Mrs. Beard was found to be suffering from fright and exposure and could only murmur when placed on the ground "Angels of Mercy." Captain Anderson saw the condition she was in and calling upon one of the crew had her taken to the station where she was placed under the care of the station captain's wife who provided her with stimulants and dry clothes.

The work of rescue was continued. The passenger, Thomas Slater, was next hauled ashore and followed by the captain and his three sons. On the deck of the vessel was a valuable three year old colt and a spaniel dog which had to be left behind, but before leaving, the rope with which the horse was tied was severed so that he could swim ashore if the boat should break up. The captain, his crew and the passenger were all taken to the life saving station where they were furnished dry clothing and comfortable beds.

Several times during the progress of the rescue, the vessel would be lifted up and carried toward the shore, making it necessary to stop operations and take up the slack in the hawser over which the benches buoy was run. The life saving crew were assisted in their work by a number of sailors who had been attracted by the blowing of the tug's whistle, and to these men Captain Anderson wishes to return thanks.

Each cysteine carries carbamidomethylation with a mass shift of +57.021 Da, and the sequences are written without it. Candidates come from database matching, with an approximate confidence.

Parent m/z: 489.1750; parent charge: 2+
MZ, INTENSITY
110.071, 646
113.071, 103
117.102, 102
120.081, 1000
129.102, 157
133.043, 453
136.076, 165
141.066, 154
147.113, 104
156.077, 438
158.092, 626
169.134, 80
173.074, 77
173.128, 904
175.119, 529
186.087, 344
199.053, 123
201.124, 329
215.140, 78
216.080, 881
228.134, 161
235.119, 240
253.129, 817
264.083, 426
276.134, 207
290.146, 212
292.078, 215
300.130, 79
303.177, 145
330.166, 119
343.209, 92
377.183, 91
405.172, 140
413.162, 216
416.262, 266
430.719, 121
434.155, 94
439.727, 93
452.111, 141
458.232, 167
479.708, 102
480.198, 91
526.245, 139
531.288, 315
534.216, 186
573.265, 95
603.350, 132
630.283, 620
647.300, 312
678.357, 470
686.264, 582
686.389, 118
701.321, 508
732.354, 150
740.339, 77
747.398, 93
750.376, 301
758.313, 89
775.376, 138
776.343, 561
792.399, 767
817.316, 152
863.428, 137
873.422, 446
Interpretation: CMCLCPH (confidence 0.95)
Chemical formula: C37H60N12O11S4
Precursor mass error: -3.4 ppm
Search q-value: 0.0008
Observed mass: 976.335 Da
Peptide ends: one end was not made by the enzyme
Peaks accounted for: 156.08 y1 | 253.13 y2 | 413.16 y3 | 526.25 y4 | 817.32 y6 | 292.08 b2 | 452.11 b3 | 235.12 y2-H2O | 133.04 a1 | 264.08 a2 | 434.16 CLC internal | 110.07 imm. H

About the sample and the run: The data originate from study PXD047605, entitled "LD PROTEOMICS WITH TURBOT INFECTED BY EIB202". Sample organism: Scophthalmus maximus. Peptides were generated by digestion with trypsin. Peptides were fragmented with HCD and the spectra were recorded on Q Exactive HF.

A Times reporter visited the scene of the wreck about two o'clock Sunday morning and the scene he witnessed was weird in the extreme. He found the schooner upon the rocks within fifty feet of the shore, standing up straight and looking as if she had seen a hard time of it. Her three jibs were in ribbons as was the mainsail, while the foresail, which was new, had held out.

A tremendous sea was running and each wave broke over her side making the vessel pound heavily upon the rocks. As the reporter stood on the shore looking at the wreck his ears were greeted by the whinnying of a horse and yet it did not sound like a horse which was quartered in a warm barn, but was more pitiful and tinged with a human cry. The wail of a dog also came over the waves. It was the cries of the two dumb brutes which were left on the vessel when it was abandoned by the crew.

At nine o'clock the wind had blown itself out and the sea had run down. The vessel's crew and the life saving men went on board, being able to gain the side of the vessel from the rocks. The first thing that met their eyes was the horse, which in floundering around over the deck had become entangled in the rigging. The animal was released and by an improvised sling was hauled on shore. No trace of the dog could be found and it was thought he had been washed overboard, but a search in the cabin disabused the idea, for on the top shelf in the cupboard he was found curled up and trembling with cold and fear.